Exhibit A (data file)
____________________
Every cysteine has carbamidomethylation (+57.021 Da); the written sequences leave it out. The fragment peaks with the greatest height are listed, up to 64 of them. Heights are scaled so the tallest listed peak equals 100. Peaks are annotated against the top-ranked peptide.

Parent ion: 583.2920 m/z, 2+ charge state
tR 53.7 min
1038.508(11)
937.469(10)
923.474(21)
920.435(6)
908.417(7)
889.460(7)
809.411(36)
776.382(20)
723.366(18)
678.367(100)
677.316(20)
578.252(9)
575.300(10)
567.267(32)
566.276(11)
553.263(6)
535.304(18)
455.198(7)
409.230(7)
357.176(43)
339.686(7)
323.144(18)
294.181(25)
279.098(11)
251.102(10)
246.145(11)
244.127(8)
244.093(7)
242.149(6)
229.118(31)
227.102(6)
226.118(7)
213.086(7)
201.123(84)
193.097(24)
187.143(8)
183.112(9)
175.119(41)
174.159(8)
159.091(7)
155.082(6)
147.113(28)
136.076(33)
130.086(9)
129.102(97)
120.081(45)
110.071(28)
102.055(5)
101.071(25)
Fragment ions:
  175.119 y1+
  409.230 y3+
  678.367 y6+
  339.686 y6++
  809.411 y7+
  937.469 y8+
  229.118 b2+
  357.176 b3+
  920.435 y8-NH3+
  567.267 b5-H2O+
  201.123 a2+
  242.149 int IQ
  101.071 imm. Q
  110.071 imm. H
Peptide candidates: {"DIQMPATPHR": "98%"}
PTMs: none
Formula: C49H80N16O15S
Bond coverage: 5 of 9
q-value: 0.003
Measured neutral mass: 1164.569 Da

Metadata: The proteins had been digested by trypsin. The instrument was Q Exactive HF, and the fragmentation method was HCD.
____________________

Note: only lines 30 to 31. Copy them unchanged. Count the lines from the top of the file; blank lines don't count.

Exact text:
244.127(8)
244.093(7)